My early Christmas present arrived last week and I’ve been enjoying it enormously–not just for the pleasure of playing again after decades away from the keyboard, but because of the memories. Lots of them.
Like many kids, I started piano lessons when I was eight–not yet old enough, certainly, to appreciate the opportunity. That came later, when I realized that reading music and playing well were important accomplishments. And even later, when I picked up brass instruments in high school.
But I did have the good sense to appreciate–and admire–my teacher, Professor Gruber. We were living in Danville IL in those post-war years, and Prof. Gruber taught at his studio at the corner of Vermilion and North, cattycornered from Walgreens. He cut quite a figure on the streets of that small town: tall and slender, with a mane of white hair, round silver-rimmed glasses, a flowing cape, a polished walking stick. His second-floor studio had the same elegance as his person: a grand piano, an Oriental rug, photographs of his choral groups, always fresh flowers. I was in awe of him, and I did my best to please him. When we moved out to the farm, the only thing I missed about living ini town were my lessons with him.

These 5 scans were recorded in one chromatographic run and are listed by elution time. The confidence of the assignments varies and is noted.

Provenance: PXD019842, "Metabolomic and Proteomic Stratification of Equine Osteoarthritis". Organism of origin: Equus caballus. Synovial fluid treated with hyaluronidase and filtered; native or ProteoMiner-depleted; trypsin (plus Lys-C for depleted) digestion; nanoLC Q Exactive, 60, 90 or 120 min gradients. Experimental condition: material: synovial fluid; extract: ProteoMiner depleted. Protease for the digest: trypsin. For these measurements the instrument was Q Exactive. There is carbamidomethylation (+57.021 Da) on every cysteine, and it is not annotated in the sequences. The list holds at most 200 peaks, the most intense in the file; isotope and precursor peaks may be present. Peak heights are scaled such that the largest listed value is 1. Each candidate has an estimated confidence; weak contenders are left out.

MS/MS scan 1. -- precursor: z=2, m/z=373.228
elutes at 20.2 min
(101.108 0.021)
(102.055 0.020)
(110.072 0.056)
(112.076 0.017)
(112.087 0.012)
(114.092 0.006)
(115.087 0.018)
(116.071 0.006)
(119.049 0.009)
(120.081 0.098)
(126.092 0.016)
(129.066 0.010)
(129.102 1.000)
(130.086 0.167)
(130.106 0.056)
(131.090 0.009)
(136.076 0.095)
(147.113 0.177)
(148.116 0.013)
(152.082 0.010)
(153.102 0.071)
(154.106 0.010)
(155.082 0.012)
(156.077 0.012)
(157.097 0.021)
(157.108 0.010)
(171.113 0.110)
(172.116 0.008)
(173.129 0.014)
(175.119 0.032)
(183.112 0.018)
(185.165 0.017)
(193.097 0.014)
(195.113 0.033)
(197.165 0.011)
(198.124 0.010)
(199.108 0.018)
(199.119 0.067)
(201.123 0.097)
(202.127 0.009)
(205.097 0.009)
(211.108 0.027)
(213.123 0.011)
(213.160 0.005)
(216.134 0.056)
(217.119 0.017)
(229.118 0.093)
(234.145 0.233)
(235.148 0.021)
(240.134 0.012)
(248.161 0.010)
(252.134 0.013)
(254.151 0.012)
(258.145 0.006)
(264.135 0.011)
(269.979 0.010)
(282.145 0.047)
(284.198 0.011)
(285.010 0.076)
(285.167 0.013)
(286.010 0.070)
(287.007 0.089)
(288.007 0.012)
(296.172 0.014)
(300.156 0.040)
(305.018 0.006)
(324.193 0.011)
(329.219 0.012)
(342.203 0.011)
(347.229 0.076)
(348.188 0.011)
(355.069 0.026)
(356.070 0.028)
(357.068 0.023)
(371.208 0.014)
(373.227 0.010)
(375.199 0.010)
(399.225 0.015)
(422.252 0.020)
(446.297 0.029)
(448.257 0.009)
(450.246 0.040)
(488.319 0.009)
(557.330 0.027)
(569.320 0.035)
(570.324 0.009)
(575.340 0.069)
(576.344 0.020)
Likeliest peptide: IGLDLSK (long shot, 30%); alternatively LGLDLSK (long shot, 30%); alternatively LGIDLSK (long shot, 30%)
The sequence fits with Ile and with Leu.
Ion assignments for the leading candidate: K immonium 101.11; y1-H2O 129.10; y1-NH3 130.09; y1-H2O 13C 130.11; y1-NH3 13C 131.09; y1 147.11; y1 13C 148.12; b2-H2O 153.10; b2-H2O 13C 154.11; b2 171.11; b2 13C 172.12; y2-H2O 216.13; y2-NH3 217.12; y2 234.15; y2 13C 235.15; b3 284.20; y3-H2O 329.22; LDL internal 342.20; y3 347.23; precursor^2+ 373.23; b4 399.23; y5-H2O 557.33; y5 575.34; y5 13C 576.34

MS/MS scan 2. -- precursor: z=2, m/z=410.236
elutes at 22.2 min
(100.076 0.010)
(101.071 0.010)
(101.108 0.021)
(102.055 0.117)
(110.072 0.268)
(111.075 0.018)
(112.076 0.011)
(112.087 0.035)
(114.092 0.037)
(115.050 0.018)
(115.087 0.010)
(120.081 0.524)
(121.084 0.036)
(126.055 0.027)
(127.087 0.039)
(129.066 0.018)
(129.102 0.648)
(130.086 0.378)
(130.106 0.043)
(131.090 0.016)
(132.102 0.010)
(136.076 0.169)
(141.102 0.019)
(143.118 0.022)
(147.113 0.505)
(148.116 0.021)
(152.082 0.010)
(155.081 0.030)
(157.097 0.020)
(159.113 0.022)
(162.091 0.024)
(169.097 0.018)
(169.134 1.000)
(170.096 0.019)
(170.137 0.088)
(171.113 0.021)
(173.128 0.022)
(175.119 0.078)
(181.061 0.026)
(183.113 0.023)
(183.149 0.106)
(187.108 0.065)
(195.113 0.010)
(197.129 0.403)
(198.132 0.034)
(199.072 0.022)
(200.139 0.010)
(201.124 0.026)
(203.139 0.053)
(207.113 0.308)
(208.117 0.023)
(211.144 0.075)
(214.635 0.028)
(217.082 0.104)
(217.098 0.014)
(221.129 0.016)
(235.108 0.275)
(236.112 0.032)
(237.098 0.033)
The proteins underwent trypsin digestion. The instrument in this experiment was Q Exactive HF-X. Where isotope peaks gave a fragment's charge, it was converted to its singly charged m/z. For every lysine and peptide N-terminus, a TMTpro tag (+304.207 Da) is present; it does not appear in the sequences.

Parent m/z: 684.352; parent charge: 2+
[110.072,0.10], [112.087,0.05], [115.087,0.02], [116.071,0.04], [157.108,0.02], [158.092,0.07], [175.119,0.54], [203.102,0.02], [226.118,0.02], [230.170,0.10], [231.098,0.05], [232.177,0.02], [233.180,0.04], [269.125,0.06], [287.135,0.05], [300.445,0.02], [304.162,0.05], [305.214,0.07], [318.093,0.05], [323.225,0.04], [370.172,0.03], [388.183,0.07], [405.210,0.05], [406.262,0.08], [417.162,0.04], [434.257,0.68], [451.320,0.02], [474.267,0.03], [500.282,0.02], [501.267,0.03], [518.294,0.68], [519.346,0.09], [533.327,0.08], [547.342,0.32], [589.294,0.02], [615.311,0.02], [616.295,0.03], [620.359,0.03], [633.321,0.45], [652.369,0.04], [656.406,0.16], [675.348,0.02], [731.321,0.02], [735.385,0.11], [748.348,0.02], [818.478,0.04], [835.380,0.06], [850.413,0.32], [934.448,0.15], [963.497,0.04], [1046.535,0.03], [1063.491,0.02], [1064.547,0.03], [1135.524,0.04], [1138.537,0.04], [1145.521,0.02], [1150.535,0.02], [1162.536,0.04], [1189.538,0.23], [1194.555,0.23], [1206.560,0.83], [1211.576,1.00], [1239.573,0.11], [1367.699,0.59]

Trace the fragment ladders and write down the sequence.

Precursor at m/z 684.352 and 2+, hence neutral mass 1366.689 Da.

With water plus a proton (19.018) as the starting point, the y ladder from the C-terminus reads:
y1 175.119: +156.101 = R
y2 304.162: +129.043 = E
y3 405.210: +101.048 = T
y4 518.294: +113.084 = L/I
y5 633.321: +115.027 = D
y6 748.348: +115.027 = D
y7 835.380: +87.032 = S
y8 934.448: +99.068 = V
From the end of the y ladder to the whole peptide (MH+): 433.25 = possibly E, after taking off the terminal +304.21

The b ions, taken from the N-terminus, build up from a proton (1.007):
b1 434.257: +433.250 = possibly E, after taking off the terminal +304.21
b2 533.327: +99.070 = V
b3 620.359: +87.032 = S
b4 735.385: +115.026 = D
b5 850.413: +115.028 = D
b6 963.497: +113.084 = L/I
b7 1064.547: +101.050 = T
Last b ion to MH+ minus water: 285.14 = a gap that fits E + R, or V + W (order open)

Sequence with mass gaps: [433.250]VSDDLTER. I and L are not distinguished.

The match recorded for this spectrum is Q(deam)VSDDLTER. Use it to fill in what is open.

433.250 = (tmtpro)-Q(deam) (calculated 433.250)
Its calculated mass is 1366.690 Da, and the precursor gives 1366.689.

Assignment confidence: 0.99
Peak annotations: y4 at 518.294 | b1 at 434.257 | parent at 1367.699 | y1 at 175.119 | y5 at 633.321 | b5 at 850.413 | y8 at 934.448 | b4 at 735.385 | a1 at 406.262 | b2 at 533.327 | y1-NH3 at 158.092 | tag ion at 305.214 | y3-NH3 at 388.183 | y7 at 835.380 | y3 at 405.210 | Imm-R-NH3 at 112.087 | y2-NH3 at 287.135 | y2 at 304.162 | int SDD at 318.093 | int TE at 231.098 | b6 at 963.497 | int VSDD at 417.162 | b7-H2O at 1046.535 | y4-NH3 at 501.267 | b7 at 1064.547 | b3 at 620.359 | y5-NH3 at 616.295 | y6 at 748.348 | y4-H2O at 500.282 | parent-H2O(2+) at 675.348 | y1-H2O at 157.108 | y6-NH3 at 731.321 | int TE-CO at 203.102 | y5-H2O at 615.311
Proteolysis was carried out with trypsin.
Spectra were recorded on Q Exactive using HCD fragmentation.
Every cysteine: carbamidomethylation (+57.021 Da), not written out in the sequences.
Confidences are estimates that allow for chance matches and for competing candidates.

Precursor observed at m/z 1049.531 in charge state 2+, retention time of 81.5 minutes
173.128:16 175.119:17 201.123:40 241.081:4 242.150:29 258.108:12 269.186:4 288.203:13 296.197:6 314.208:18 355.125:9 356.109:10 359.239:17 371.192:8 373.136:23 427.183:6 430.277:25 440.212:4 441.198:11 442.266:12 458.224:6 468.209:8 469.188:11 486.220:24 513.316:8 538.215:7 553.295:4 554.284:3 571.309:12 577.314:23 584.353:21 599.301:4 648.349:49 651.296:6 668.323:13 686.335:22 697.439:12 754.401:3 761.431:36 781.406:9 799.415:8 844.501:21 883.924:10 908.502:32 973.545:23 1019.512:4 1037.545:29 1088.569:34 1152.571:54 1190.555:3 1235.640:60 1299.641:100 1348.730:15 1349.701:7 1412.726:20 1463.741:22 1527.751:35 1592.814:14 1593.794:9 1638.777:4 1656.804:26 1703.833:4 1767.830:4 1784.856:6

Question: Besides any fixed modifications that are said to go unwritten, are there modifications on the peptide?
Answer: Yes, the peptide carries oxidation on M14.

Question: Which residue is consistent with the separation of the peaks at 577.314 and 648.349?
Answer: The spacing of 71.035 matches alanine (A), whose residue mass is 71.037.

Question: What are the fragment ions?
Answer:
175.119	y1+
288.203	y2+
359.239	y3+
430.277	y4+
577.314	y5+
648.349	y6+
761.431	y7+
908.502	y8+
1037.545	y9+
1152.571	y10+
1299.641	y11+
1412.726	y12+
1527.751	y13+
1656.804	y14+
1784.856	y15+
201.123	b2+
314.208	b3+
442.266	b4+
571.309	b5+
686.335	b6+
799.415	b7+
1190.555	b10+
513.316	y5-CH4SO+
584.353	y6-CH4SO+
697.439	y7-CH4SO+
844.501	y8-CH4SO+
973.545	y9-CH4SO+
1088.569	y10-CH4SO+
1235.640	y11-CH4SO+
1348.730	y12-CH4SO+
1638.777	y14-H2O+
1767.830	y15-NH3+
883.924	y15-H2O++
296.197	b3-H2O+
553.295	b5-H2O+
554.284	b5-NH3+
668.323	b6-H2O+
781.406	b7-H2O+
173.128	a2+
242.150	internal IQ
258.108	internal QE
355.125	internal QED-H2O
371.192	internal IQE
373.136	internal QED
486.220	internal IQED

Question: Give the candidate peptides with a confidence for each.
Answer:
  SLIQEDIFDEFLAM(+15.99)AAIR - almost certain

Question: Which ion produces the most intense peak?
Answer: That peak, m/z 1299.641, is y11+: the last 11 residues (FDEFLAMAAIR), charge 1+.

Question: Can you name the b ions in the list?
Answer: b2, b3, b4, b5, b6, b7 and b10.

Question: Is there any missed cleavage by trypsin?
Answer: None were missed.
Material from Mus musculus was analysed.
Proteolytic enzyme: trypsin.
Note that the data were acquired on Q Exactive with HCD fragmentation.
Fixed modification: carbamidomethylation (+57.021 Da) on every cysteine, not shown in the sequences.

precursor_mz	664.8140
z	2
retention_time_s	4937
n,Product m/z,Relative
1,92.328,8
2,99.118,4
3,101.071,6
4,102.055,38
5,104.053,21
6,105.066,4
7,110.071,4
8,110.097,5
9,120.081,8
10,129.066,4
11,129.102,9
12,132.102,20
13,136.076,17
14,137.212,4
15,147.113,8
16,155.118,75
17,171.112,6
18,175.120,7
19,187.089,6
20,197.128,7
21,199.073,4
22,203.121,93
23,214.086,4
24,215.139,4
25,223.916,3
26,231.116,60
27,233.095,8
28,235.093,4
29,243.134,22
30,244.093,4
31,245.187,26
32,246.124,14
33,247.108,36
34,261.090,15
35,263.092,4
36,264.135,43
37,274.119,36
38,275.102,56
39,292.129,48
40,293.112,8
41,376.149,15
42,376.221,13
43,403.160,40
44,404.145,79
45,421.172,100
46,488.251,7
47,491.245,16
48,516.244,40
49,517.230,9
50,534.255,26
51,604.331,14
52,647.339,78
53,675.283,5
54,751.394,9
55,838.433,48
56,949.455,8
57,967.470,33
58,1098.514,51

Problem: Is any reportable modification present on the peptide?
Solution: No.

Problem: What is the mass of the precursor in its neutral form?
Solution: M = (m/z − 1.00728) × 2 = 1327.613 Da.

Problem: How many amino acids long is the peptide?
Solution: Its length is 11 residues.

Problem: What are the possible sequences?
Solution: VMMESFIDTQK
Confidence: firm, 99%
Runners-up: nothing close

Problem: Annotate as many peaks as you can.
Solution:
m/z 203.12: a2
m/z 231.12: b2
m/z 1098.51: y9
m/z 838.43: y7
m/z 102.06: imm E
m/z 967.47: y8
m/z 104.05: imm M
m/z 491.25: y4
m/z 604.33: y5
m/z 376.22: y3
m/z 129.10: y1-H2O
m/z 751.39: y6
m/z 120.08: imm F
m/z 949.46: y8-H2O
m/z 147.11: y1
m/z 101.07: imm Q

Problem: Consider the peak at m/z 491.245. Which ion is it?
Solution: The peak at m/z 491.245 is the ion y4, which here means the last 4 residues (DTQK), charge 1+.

Now, when I sit down at this little keyboard I think of Professor Gruber. He wore the name proudly: he was the great-grandson of Franz Gruber, the composer of “Silent Night.” How fortunate I was that he taught me classical piano, beginning with the Hanon exercises and moving on to Bach and Beethoven and Handel.
Now, as I go back to the little “Minuet in G” (which still bear’s Bach’s name, even though we now know he didn’t write it) and Pachelbel’s “Canon” and Mozart’s “Turkish March,” I think of him. And imagine him, setting the metronone, sitting down to my left with the small baton he used to correct me, and saying, in his courtly way, “Now, let us see how we get on this time.”
Yes. Let us see.
Reading note: There’s nothing remarkable about it. All one has to do is hit the right keys at the right time and the instrument plays itself.–Johann Sebastian Bach